Published On : Sat, Sep 10th, 2016

44% vacant RTE seats in Nagpur division hint at goof up


Representational Pic

Recently CBSE has cancelled the affiliation of six schools from Bangalore and Mysore in Karnataka for forging documents to put an exemption from the provisions of RTI act. Now sources said that similar malpractice is being adopted by many CBSE schools in Nagpur to do away with the provisions of Right To Education (RTE). Atleast the number of vacant seats under RTE in Nagpur division clearly hints at the goof up.

A report published in a leading daily figured out that an astounding 44% seats in Nagpur division schools under the free Right to Education (RTE) Act quota remain vacant this year even after multiple rounds for admission.

The six districts under Nagpur division have put up a dismal RTE performance going by the latest data, with only Nagpur city offering some face-saving solace with 27.21% seats remaining vacant. Gadchiroli district fared the worst with 84.82% vacant seats. It is suspicious that of the total 12,390 RTE seats available in the district, only 6,984 have been filled.

Education deptt sings the other way…
Education officials feel that the reason seats are remaining vacant is because parents want the free admission only in select schools. The officer, who did not want to be named considering his top bosses from Pune are arriving in Nagpur for a two-day seminar, said, “The entire rush and aggressive stance taken by parents is only for a few CBSE and state board schools. If they do not get admission there then they’ll go for a government-aided school.” Education activists feel that all these seats can be filled if only a proper process is followed.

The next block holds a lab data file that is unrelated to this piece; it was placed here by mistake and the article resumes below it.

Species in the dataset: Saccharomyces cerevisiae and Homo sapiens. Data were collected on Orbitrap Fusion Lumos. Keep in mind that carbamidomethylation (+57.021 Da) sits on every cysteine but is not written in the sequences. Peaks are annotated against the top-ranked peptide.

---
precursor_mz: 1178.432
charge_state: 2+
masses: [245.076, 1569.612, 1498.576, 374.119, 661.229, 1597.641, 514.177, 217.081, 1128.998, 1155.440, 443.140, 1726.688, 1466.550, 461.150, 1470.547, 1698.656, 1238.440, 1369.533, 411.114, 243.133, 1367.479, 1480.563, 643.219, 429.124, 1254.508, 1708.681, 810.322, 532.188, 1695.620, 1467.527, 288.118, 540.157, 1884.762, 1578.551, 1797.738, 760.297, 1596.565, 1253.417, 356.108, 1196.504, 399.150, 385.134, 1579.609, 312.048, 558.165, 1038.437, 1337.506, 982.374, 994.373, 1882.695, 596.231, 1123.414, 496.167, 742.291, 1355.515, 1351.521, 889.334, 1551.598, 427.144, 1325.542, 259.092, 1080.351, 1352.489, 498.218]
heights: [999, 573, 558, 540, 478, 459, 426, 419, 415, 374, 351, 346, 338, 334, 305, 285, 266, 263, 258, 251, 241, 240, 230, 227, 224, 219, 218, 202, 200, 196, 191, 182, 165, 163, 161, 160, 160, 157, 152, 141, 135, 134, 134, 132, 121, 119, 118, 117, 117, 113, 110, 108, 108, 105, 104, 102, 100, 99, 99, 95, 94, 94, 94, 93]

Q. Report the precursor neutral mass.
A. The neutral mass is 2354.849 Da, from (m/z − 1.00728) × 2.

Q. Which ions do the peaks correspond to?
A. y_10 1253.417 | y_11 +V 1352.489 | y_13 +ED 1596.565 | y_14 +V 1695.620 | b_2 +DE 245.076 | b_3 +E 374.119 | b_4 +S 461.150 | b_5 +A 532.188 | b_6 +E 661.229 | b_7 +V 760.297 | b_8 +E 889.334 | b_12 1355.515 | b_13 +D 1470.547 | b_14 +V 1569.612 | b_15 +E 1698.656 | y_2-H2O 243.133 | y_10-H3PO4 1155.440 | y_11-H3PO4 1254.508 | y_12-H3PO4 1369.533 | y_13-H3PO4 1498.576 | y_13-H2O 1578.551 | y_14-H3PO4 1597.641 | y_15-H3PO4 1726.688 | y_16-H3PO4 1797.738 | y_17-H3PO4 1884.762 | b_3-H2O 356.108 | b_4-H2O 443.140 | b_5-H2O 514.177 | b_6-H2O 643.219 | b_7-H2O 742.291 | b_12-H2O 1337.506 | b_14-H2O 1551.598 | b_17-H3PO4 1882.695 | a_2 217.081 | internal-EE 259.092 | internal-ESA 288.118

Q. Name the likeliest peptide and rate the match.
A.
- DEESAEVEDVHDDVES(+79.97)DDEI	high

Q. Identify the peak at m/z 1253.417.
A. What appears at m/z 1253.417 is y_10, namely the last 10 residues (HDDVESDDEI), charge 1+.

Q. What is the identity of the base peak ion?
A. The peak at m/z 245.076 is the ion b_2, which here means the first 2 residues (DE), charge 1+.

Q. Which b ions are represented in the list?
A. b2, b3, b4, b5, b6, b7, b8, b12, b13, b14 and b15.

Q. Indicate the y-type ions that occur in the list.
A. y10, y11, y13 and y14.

Transparency is need of the hour
Shahid Sharif, chairman of an NGO RTE Action Committee said, “Currently we are holding a completely online lottery system. I understand that having an online interface is crucial if one needs to have transparency. However, after the second or third rounds all vacant seats should be filled up manually. Government guidelines clarify that admission lottery needs to continue till all seats are filled. The question, however, is why follow the lottery system when availability of seats is much more than admission seekers.” Another issue needs to be looked into is the role of advisory committee, Sharif said adding, “An advisory committee has been constituted, but it hardly meets. There should be frequent discussions on how to take the RTE admission process forward without which there cannot be proper feedback.”

He also added that going online was not a wise decision. “First, they (authorities) said that schools only in urban areas will see online admissions but now everyone is included. In rural areas, there is hardly any comfort level of people with the online world. Remember we are talking about a poor farmer or a daily wage labourer. These are the people who actually require, and qualify, for free admissions,” said Sharif.